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Revealing the ghost in Dominion’s vote tabulation machines

Written By | Nov 30, 2020

WASHINGTON. Well, well, well. The vote recount in the great state of Georgia came to an unexpected (?) halt after Dominion election software crashed, delaying the recount for the third time. That’s very convenient in light of the approaching December 3rd deadline.

Dominion voting machine. Fox News screen capture.

Media, Big Tech hacks say there’s no election hacking

If you’re reading this on Facebook or Twitter, it’s likely you’ll see a large disclaimer in ALL CAPS, reading, “There’s no such thing as election fraud. Experts say it does not exist. Believing there was massive voter fraud in the 2020 presidential election proves you’re a racist, climate-change refuting, transphobic, science denier.” Or something like that.

For three years the mainstream media insisted Russian intelligence operatives “hacked” the 2016 election on behalf of President Trump. Now they say election hacking is impossible, noting that claims of statistically-impossible Joe Biden vote tallies are a “conspiracy theory.”

First came the censors

Remember when the New York Post published its exposé on Joe Biden’s efforts to help son Hunter with his crooked overseas business deals? Twitter blocked the newspaper’s account and prevented users from disseminating its bombshell articles. Facebook did likewise.

The suppressed  NY Post and Dominion stories are examples of rank censorship on a scale never seen in American history.

Fact-checking the nation

Today, mega social media sites who once “fact-checked” every word out of President Trump’s mouth, now fact-check every word of every American posting on social media.

Read more from Steven Lopez

Evils made possible by advances in software algorithms that find, target, and deal with “offending” content at the speed of light. The kind of algorithms that can easily be deployed to switch votes or manufacture them outright.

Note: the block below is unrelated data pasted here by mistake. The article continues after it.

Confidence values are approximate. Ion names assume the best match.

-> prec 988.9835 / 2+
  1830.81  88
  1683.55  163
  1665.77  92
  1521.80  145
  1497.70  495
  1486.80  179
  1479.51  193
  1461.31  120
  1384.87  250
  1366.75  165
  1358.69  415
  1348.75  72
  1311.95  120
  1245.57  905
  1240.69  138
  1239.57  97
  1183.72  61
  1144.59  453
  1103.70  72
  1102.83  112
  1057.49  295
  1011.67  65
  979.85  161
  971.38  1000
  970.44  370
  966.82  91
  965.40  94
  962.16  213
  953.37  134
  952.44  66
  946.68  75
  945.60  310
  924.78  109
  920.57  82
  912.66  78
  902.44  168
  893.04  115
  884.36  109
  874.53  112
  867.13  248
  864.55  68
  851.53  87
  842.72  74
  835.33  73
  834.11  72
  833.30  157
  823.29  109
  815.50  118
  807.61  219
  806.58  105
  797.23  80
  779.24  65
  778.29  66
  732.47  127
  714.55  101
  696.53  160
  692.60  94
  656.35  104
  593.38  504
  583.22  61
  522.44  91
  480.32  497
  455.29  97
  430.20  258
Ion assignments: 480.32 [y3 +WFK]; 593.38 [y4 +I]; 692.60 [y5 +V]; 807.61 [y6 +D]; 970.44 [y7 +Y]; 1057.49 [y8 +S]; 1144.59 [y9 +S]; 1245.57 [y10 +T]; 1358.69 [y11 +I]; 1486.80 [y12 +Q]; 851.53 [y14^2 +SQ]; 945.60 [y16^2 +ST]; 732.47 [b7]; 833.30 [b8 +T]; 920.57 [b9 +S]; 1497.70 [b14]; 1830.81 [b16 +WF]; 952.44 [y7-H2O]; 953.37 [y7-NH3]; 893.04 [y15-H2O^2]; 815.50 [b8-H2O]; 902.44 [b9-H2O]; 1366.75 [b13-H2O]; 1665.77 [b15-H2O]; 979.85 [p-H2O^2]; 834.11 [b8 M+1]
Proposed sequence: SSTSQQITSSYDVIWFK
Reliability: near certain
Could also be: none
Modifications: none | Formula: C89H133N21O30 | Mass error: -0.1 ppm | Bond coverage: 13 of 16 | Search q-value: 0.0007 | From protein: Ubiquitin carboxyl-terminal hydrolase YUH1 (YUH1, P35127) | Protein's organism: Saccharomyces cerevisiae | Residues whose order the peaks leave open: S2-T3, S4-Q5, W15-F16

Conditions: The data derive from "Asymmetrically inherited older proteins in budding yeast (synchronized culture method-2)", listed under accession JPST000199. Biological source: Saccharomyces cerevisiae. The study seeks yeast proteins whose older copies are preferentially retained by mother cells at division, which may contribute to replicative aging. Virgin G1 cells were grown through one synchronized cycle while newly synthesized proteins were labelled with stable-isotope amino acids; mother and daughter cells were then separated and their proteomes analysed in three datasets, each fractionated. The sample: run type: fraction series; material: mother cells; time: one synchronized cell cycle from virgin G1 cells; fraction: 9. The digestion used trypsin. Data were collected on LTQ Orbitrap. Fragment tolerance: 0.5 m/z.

There’s nothing artificial about this intelligence

Physicist Stephen Hawking in 2008. Photo: NASA.

The late physicist Stephen Hawking told the BBC he feared AI (artificial intelligence) “could spell the end of the human race.” He believed the slow pace of human evolution “couldn’t compete and would be superseded” by fast, self-teaching software.

“It would take off on its own, and re-design itself at an ever-increasing rate.”

This falls into line with what sci-fi author Isaac Asimov called “ghosts in the machine. Random segments of code that have grouped together to form unexpected protocols. Unanticipated, these free radicals engender questions of free will, creativity, and even the nature of what we might call the soul.”

But software designer and Cleverbot founder Rollo Carpenter is less fearful, telling the BBC:

“I believe we will remain in charge of the technology for a decently long time and the potential of it to solve many of the world’s problems will be realized.”
The monster in the machine

Carpenter’s prediction for the future of artificial intelligence is the one more likely to prevail. But his suggestion that AI designers know how best to “solve many of the world’s problems” is so problematic. “One man’s meat is another man’s poison.”

Screen capture from the 1931 film “Frankenstein.”

As we are seeing play out in the 2020 presidential election, the ghost in Dominion’s voting tabulation software is more akin to Frankenstein’s monster than lines of self-aware source code. A lumbering, living extension of its creator’s misguided and twisted desires.

In Mary Shelly’s “Frankenstein,” the monster tells his creator:

“God, in pity, made man beautiful and alluring, after his own image; but my form is a filthy type of yours, more horrid even from the very resemblance. Satan had his companions, fellow-devils, to admire and encourage him; but I am solitary and abhorred.”

It remains to be seen if the American public gathers up their torches and pitchforks and marches into the gloom in search of the election-turning monster. Dominion.


Top Image: Screen capture from the 2004 film “I Robot.”

Steven M. Lopez

Originally from Los Angeles, Steven M. Lopez has been in the news business for more than thirty years. He made his way around the country: Arizona, the Bay Area and now resides in South Florida.